(3) The regional director's decision shall be in writing and shall be signed by the regional director. Unless the written decision contains confidential information, the disclosure of which would be prejudicial to the public interest, safety, or security of the United States, the written decision shall be served on the alien. If the written decision contains such confidential information, the alien shall be served with a separate written order showing the disposition of the case, but with the confidential information deleted.
(4) The Service shall not execute a removal order under this section under circumstances that violate section 241(b)(3) of the Act or Article 3 of the Convention Against Torture. The provisions of part 1208 of this chapter relating to consideration or review by an immigration judge, the Board of Immigration Appeals, or an asylum officer shall not apply.
(c) Finality of decision. The regional director's decision under this section is final when it is served upon the alien in accordance with paragraph (b)(3) of this section. There is no administrative appeal from the regional director's decision.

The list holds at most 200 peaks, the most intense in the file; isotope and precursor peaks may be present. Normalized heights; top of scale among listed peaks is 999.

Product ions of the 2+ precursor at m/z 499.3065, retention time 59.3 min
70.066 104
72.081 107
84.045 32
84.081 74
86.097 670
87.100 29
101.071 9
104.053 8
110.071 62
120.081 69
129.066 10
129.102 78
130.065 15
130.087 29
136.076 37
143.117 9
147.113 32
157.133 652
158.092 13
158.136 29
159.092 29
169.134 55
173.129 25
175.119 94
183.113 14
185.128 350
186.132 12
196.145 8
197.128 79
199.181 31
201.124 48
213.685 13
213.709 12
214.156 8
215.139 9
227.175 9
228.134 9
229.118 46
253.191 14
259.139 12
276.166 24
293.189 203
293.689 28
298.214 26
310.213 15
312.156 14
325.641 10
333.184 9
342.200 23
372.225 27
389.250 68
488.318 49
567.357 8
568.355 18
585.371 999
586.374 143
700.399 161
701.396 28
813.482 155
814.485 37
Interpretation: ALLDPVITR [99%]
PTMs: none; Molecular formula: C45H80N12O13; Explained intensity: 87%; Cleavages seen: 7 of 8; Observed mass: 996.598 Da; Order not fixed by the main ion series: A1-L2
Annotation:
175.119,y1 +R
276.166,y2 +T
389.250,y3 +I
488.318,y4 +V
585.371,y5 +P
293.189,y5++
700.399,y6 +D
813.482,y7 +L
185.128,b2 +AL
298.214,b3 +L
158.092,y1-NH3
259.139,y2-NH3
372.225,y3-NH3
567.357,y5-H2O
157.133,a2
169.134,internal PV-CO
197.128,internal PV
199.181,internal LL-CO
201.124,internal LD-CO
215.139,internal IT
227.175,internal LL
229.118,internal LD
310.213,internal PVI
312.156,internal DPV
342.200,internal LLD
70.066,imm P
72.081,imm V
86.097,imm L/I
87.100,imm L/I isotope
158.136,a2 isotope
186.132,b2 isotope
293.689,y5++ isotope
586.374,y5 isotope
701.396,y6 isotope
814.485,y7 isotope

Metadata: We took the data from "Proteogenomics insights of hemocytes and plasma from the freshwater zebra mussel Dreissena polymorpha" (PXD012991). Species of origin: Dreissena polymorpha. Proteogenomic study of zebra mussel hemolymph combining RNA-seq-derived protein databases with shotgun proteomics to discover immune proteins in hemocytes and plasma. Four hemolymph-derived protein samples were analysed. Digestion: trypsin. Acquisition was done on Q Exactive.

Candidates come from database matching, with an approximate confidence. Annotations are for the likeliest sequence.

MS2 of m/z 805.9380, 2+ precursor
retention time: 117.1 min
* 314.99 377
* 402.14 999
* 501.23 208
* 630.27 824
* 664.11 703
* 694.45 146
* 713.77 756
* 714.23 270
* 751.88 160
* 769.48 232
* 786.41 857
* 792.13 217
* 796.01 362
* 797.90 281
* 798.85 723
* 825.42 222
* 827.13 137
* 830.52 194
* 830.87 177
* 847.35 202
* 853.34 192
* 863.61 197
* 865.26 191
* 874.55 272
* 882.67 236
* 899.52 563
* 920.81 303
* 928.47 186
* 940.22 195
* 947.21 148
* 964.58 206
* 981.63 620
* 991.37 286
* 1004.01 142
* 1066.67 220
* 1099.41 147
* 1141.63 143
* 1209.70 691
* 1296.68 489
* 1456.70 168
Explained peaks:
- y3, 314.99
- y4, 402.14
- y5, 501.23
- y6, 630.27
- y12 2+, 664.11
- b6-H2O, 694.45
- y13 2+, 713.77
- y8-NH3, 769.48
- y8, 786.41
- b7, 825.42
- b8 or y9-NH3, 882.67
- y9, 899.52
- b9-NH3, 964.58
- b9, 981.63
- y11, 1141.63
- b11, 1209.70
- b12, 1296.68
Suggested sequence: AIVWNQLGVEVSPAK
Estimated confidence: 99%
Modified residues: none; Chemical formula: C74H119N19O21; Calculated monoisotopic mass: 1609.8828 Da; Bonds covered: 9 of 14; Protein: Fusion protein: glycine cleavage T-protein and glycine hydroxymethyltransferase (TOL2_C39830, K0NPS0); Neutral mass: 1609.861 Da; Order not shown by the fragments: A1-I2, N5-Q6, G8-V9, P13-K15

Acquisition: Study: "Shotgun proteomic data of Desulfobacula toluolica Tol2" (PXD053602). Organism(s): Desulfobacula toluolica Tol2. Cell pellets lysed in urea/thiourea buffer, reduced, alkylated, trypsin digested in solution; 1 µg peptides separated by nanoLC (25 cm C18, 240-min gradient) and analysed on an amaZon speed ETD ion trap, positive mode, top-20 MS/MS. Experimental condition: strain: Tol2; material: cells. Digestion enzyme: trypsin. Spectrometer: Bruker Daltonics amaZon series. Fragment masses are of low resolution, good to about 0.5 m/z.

(d) Hearing by immigration judge. If the regional director directs that an alien subject to removal under this section be given a hearing or further hearing before an immigration judge, the hearing and all further proceedings in the matter shall be conducted in accordance with the provisions of section 240 of the Act and other applicable sections of the Act to the same extent as though the alien had been referred to an immigration judge by the examining immigration officer. In a case where the immigration judge ordered the alien removed pursuant to paragraph (a) of this section, the Service shall refer the case back to the immigration judge and proceedings shall be automatically reopened upon receipt of the notice of referral. If confidential information, not previously considered in the matter, is presented supporting the inadmissibility of the alien under section 212(a)(3)(A) (other than clause (ii)), (B) or (C) of the Act, the disclosure of which, in the discretion of the immigration judge, may be prejudicial to the public interest, safety, or security, the immigration judge may again order the alien removed under the authority of section 235(c) of the Act and further action shall be taken as provided in this section.
(e) Nonapplicability. The provisions of this section shall apply only to arriving aliens, as defined in § 1001.1(q) of this chapter. Aliens present in the United States who have not been admitted or paroled may be subject to proceedings under Title V of the Act.